Why any kind of Lokpal is necessary

Last Updated: Sun, Sep 04, 2011 17:53 hrs

There is a counter-Anna Hazare debate going on that centres around the Jan Lokpal Bill. There are many people who don't want a Lokpal in the first place.

It's Draconian. Who will police the Lokpal? What if the Lokpal becomes corrupt? The Lokpal is no magic wand to eradicate corruption. What if the Lokpal itself fails? It will be a super-bureaucracy that will function on top of the current bureaucracy. It's not practical to create an extra pool of thousands of watchdog kind of officials...



The arguments go on.

In a way, that's totally missing the point. Today if you want to report a theft or a murder, you can go to your nearest police station. You can at least fight your way to get justice. Try reporting an instance of corruption however big or small and soon you'll find yourself banging your head against a brick wall.

Former Chief Election Commissioner TN Seshan, who single-handedly transformed the Election Commission, hit the nail on the head on a TV channel when he was asked of the dangers of the Lokpal. "Can it be any worse than it is today?"

What about our other institutions?

In survey after survey in the media, one fact comes across is that Indian citizens have very little faith in the average police official. The police are by and large seen as being corrupt. It faces great political interference in the country. While certain police sections may be doing their work, they by-and-large don't face too well with other greater police forces in the world.


Certain areas in India face a very high crime rate.

But despite that, not for one minute does anyone think of doing away with the police force in India. That would be absurd!

Their very presence, corrupt or not, incompetent or not, prevents political anarchy in the land.

That way, in the absence of any credible and effective means of fighting corruption, there is a sort of financial anarchy in the land.

Gresham's Law states that: Bad money drives out good. Similarly one could say in India: Black money drives out white. Big time!

We have been Independent for more than 60 years, but have we come out with any mechanism to fight corruption? We haven't. As of now, the Lokpal seems to be our only chance to begin from somewhere.

Even in Parliament, the amount of charge-sheeted MPs is in three figures. The public perception of most politicians is pretty bad.  But despite that we are a flourishing democracy and in the top half of countries in the world in the freedom chart.

A history of consensus and compromise...

In a way what happened last month when Team Anna and the government reached a compromise now seems to be the best result possible.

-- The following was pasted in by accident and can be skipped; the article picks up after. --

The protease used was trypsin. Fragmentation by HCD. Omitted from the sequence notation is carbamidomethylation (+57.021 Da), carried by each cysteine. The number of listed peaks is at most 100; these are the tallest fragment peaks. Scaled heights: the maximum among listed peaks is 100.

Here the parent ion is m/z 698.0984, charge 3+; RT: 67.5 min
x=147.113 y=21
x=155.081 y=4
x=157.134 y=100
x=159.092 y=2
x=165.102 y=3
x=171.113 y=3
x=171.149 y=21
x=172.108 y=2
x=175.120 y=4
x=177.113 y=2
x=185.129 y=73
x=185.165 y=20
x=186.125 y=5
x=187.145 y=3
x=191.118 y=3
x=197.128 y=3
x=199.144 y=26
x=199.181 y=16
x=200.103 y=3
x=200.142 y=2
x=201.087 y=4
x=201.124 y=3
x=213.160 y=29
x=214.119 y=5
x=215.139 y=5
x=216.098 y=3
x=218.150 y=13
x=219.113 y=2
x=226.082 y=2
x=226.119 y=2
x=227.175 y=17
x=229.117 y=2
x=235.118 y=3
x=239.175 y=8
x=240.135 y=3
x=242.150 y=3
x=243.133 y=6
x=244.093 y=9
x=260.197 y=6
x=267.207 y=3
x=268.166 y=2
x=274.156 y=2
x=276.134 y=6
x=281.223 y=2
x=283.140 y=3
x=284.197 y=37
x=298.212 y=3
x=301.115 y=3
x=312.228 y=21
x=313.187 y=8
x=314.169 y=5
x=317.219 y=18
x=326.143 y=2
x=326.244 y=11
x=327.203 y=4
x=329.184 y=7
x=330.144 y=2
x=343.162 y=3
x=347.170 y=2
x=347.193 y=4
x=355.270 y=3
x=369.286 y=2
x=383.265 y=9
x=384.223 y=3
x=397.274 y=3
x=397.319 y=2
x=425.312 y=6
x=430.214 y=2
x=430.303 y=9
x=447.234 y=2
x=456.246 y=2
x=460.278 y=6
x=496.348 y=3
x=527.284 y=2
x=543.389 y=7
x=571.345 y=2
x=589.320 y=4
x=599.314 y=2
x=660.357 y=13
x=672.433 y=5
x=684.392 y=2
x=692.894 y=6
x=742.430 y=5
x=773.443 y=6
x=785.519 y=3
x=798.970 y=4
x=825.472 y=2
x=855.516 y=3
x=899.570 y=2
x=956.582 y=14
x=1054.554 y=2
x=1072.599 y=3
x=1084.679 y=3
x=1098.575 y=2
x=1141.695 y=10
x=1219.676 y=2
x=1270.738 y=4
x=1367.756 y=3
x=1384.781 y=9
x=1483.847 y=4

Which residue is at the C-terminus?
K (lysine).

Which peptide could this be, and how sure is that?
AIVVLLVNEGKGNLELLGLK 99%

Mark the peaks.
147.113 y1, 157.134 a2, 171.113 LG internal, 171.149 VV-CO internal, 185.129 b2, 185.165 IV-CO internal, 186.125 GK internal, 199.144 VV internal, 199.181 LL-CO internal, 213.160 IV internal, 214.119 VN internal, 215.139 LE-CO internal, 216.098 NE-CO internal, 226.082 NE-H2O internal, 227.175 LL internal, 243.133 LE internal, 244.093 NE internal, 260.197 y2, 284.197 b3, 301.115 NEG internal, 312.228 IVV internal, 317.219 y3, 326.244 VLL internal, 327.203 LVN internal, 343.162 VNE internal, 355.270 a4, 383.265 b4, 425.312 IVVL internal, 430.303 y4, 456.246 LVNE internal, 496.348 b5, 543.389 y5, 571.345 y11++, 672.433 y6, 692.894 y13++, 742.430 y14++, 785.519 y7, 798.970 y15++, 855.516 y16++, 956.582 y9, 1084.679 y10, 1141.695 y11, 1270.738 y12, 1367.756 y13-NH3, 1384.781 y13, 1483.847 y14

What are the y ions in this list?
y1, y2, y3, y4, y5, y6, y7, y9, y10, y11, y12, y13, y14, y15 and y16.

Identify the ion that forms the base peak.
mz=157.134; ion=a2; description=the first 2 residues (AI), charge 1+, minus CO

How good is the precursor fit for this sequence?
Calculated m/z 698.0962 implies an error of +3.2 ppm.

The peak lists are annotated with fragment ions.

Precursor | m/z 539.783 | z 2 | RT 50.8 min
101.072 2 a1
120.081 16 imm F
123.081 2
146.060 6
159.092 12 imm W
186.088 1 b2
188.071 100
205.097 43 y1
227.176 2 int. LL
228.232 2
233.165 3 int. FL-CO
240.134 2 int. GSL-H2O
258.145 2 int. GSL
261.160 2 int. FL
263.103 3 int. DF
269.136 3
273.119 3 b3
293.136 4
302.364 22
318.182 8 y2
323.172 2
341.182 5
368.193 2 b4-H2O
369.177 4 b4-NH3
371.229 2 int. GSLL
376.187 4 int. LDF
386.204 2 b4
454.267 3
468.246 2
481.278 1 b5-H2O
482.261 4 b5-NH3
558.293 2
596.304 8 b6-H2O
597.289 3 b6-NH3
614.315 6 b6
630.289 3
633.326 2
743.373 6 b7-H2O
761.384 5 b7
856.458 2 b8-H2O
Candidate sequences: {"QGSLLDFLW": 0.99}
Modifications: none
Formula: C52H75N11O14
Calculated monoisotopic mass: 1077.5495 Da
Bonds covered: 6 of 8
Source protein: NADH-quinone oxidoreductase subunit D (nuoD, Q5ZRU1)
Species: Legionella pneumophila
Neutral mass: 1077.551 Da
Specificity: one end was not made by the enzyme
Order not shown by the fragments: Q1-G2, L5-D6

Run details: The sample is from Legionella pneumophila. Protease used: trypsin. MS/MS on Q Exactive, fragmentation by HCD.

The Lokpal draft that the government presented was weak and would not have done anything for corruption. It was called a "Jokepal" by many.

The Jan Lokpal Bill has been seen as Draconian and impractical.

Well, now both these drafts are not going to be presented and we seem to be going for a middle way.

A strong Lokpal, better than the original one and not as tough as the Team Anna one seems to be our best bet.

Another crucial factor: Things like electoral and judicial reforms, which one has been hearing for years with nothing concrete happening, has been put on the fast track.

(Of course the government can still go back on its word and present another weak Lokpal. If that happens then one cannot really predict how the people will react. That's a different story.)

Offices like the Election Commission and the Comptroller and Auditor General have really brought about a change in the political landscape.

When the Lokpal Act comes into effect, it will be watched closely by millions of citizens of India. It will be difficult to appoint an ineffective official as the Lokpal. So there is reason to be optimistic.

Parting shot...

Is the path shown by Anna Hazare a good option or a bad one?

That's irrelevant for the simple reason that it's all we have got right now.

Critics of Team Anna should at least come out with an effective Plan B or somehow be able to influence the government to mend their ways.

Till then one can only wonder at the 74-year-old man who has caught the imagination of the whole nation.



Also Read:  Let's challenge politicians' 'Right to Corruption'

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The author is a Bangalore-based journalist and blogger. He blogs at http://sunilrajguru.com/